(Adapted from the MOLC Handbook, March 2001)


Dear Protective Mother,

If you are reading this, we assume you're now facing or are already embroiled in a custody and/or visitation battle. This information is designed to help you through the minefield that has come to be known as family law court.

We're so sorry your child has been hurt. As mothers of abused children, we understand how excruciating this is for you and for them. Many of us were also abused as children. As bad as that abuse was, it is even worse for us to know we couldn't keep our precious children safe.

Many mothers have learned through painful experiences that the court system is often not friendly to women and children who have been victimized. Over the last two decades, the courts have become biased in favor of abusive men who seek custody. This is disturbing news, but you need to know it so you can be ready to meet the challenges that lie ahead.

Some days you may feel as if none of this could be real. You may feel like Dorothy in Oz, or Alice in Wonderland. Nothing is as it seems, and most of it is dangerous. There is important information that you need to know.

We would like to give you some idea of what to expect, and to assure you that you are not alone. There are many of us who have started to connect with each other for support and ideas.

Know the abuser will probably use the court system to continue the abuse. Cases involving an abuser do not proceed like other cases.

Know that, although there are good people in the court and legal systems, there are also people with prejudices and biases against women and children. Those people are not interested in helping you or your child, and may do just the opposite. Judges and court-related personnel may claim they want to help you, but in reality they may buy and sell you and your children to the highest bidder. You will need to proceed with caution.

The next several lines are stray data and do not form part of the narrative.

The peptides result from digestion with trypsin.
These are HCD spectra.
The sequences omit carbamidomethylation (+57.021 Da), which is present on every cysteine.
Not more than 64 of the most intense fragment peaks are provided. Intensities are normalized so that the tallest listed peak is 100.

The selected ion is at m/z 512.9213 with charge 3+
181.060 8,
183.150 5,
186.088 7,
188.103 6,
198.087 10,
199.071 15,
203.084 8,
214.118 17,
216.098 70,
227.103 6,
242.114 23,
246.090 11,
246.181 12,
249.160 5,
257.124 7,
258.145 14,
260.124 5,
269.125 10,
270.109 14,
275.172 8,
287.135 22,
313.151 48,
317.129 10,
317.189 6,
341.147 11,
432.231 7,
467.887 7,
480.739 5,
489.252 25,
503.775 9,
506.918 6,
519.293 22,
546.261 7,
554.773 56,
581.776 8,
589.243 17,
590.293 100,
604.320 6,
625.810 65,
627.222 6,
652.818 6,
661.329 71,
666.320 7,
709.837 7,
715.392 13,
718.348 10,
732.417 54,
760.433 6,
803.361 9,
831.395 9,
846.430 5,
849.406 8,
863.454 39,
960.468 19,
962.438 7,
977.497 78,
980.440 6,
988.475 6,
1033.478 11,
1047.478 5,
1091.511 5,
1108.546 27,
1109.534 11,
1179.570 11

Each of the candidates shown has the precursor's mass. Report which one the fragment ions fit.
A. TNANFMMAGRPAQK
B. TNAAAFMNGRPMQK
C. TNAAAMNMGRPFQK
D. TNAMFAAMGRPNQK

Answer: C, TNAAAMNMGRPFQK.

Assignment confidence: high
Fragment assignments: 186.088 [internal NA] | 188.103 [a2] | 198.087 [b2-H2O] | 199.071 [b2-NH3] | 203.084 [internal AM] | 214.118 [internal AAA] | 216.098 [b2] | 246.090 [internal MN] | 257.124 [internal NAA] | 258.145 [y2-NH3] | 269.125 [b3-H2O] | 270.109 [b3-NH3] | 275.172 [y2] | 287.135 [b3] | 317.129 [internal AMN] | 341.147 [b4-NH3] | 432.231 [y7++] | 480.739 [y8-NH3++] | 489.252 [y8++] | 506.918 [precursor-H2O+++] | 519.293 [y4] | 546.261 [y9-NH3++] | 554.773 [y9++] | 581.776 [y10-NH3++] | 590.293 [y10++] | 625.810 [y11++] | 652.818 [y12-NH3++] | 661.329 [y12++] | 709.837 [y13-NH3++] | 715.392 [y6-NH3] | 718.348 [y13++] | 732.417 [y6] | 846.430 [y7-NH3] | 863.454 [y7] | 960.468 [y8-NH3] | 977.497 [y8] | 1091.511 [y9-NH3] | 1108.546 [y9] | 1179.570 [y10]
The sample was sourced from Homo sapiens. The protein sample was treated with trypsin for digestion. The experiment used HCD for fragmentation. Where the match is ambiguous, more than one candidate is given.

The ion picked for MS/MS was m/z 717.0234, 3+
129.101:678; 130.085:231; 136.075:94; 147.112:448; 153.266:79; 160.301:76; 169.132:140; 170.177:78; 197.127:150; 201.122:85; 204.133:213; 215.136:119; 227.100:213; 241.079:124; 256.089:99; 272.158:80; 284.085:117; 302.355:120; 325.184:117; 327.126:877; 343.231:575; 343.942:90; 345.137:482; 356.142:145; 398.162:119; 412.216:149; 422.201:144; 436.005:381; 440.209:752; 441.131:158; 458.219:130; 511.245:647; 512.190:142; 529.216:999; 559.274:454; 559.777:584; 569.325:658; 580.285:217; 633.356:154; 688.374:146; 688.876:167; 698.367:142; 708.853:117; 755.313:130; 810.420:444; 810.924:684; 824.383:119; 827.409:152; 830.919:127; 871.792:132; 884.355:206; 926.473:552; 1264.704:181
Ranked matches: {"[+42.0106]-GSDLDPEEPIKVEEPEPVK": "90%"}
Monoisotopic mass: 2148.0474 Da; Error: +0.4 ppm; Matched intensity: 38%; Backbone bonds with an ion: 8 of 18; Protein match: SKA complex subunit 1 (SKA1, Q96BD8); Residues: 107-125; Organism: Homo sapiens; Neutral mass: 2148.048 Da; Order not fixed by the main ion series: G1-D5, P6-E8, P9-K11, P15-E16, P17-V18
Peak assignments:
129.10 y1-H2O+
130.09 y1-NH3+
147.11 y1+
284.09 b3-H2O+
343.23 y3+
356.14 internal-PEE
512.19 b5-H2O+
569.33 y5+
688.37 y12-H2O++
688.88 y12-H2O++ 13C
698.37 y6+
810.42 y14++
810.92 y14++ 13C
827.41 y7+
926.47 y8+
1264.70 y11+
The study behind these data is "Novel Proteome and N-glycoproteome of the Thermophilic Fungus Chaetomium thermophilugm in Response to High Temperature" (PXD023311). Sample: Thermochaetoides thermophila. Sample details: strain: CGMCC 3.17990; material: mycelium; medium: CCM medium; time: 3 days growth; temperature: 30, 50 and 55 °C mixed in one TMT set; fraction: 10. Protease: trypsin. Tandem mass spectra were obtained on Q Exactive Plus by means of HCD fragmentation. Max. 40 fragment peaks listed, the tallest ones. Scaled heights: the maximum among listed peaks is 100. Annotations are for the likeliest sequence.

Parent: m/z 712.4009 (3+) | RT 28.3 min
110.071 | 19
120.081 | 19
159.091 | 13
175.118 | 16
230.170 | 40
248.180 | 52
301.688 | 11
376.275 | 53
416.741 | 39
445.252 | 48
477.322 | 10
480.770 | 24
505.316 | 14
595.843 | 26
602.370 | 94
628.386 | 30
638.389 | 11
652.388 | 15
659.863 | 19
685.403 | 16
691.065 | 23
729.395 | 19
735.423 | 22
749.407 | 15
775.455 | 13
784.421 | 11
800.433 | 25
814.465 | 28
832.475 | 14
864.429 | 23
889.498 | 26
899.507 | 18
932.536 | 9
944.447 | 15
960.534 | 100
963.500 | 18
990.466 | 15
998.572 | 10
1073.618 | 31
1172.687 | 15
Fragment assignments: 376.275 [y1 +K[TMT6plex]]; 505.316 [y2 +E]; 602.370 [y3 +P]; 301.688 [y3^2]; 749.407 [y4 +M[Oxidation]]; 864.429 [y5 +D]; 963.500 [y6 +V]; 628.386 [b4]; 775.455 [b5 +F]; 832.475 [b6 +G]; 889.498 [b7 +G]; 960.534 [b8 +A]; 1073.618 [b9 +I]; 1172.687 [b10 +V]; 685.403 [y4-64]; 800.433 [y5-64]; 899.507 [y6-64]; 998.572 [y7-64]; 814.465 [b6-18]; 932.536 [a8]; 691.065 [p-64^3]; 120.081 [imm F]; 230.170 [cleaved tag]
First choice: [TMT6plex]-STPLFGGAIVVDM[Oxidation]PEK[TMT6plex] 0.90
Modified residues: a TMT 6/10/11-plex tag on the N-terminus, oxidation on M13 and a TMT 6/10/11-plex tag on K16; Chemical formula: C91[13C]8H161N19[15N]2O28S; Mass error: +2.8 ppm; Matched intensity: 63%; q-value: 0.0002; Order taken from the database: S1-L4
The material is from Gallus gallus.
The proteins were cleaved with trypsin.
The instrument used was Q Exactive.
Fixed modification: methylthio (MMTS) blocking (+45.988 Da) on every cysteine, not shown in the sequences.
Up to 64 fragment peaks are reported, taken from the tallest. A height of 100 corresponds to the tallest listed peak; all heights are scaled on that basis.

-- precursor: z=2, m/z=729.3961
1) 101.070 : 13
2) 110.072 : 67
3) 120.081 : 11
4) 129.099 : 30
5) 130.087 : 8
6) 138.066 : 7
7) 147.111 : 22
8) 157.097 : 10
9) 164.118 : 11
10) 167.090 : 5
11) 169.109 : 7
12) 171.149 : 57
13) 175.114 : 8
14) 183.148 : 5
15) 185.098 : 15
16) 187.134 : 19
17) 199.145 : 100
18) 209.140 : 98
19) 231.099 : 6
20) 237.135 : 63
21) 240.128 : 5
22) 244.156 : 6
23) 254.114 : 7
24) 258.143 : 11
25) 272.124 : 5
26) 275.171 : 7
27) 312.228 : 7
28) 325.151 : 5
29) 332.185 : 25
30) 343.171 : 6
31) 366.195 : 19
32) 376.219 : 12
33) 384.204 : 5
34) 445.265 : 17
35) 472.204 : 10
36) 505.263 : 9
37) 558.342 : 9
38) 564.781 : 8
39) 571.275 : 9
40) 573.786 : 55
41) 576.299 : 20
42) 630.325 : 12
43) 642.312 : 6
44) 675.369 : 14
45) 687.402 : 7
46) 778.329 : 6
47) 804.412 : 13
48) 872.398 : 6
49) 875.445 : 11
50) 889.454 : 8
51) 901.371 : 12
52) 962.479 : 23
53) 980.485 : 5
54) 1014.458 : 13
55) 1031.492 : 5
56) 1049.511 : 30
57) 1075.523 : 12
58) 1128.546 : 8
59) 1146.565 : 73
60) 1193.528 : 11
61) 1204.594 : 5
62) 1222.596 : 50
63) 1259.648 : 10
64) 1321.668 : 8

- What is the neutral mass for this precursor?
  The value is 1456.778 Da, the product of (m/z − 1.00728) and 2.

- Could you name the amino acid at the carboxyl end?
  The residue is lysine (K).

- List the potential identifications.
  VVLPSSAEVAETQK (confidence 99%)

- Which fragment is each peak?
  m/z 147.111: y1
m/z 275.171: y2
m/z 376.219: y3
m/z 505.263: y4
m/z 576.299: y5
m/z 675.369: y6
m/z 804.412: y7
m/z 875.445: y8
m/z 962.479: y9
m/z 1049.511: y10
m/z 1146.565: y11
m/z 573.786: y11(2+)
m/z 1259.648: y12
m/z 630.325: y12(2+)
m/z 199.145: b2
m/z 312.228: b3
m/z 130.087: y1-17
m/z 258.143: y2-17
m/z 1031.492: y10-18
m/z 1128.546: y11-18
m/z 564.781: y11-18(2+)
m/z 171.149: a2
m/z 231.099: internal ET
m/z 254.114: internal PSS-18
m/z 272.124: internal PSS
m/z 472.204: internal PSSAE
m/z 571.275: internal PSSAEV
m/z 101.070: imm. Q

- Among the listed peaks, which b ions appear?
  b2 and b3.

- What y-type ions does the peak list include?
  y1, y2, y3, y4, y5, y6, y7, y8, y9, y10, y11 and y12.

Prepare yourself for a long, drawn-out, nasty fight. The chilling reality is that abusers often get custody of their victims. According to Phyllis Chessler in Mothers On Trial, abusers were getting custody about 70% of the time. You need to be very careful how you proceed, what you say and how you conduct yourself. Find ethical and trustworthy people to assist you.

We recommend you try to keep to a balanced schedule for you and your children. Try to get enough sleep or rest as you can. Eat as well as you can, and consult with your doctor about a vitamin program to combat the stress you are under. We suggest you find a strong support system, such as family, friends, advocacy groups that support women and children, your faith community, and/or trustworthy counselors. Al Anon has been a helpful support for many of us who are relatives or spouses of alcoholics. Some of us also found support in Alcoholics Anonymous if we began to rely on substances to numb our pain. Many of us have found it very helpful to be in contact with someone else with similar problems in family law court.

The purpose of these recommendations is to encourage you to take very good care of yourself, so you can remain calm under enormous stress. It is important to present yourself as a reasonable, articulate person to the court system. It is also important to have the strength to nurture your child, and to be the best role model possible.

"A nation is not conquered until the hearts of it's women are on the ground. Then it is done, no matter how brave it's warriors, nor how strong their weapons." Cheyenne Proverb

Catch 22 Often Awaits Parents in Child Molest Cases